I love mail. I was a ’90s child, so I associate mail with Steve and Blue singing the mail song on Blue’s Clues (not Joe… forget him). A more noteworthy reason (pun intended), is because of napkins. One day when I was little, I ventured over to the Fellowship Hall as a few church ladies were putting up tables and place settings for an after-church luncheon. They were stewing over the big decision of how they wanted to fold the napkins. Samantha to the rescue! I so cleverly suggested that they fold them in triangles (so original, I know). Later, I received a handwritten note in the mail from one of the ladies, thanking me for the suggestion and for helping fold the napkins. Her note required much more thought and effort than my simple suggestion, and the lesson of how that made me feel has stuck with me.
I have to also credit my mom for furthering my love of mail. Whenever I went to overnight camp, even if it was just a week, she would send me a letter every day. Then in college, I must’ve gotten something in the mail every other week. Sometimes I would chuckle because she’d spend $4 to send me a package of M&Ms when I could’ve easily bought myself M&Ms. But practicality is not the point of mail. Another time I was disappointed to open up a large envelope to find underwear that I had accidentally left in the laundry on a recent visit home. It doesn’t matter what she sent; it was thrilling seeing something in my little box and knowing whatever was there had been in my mom’s hand just a few days before (or more if USPS was slacking).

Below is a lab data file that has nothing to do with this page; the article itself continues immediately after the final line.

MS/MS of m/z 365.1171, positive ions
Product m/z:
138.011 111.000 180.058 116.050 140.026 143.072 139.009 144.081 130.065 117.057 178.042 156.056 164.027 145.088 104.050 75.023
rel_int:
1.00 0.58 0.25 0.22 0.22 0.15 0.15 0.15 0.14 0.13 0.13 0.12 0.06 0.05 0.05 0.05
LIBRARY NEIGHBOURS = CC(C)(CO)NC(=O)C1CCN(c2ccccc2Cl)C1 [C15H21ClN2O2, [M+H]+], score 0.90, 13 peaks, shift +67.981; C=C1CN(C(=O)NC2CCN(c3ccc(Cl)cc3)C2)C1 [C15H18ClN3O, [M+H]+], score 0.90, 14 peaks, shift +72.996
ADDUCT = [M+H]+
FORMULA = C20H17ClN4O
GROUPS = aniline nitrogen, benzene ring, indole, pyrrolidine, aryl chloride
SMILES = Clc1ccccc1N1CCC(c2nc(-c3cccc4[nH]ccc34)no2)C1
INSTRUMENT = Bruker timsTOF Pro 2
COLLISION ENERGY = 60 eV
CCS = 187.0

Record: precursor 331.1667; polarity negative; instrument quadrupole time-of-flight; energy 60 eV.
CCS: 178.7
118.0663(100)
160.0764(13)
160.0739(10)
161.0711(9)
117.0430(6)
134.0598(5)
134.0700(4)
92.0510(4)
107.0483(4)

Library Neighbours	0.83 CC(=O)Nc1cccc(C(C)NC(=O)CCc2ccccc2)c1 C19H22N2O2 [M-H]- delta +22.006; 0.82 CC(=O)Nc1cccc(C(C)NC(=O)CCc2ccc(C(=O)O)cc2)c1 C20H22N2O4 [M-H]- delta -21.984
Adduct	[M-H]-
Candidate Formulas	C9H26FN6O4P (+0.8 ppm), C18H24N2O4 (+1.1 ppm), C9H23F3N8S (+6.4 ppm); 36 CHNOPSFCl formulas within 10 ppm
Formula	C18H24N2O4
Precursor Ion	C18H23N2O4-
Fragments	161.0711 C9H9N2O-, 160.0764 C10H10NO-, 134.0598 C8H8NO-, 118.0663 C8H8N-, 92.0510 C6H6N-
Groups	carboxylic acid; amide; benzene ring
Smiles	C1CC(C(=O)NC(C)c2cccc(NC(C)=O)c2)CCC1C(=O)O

When I started my first tour last summer, I decided that it would be fun to send post cards. After all, not many people get to travel to a new town every week. Post cards normally are associated with vacations or particularly touristy areas, rather than towns with a population of less than a thousand. So, I quickly learned that my writing project is also a weekly treasure hunt.
There have been a couple weeks where the hosting theatre has post cards, so that is an early victory. However, most weeks I devote an hour or so to wander through locally owned shops for a 3.5×5 piece of paper. It’s actually been a cool thing because what started as a way to connect with friends and family has led to several wonderful conversations with shop owners, parents of cast members, and other townspeople I run into while on the hunt. Yay, human interaction!
Is my hunt successful? Usually, yes! The goal is to have it say the name of the town and state. Sometimes, however, I have to write in the town name if I can’t find a town-specific one. You’d be surprised at how many small towns have them, though. I think the hardest ones to find are suburbs to bigger cities because it seems like they identify more with the larger city than claiming their own town. Anyway, I can count on one hand the number of weeks I haven’t sent anything.
Each week, seven post cards go out to some of my closest family and friends. With modern communication, people could argue that mail is unnecessary, but sometimes I feel more connected through a handwritten note than using FaceTime. I like that people have something tangible from me since I can’t see them in person.
If you could use some happy mail, please let me know. I would love to send you a post card! (But not every week because more than 7 per week would start to get excessive!)
P.S. Real life worry: I write almost exclusively in cursive, and apparently they don’t teach that anymore. I like to think that all of these things I write could be held on to read years later, but I think those years may be more numbered than I’d like to admit. I’ll be teaching my kids cursive….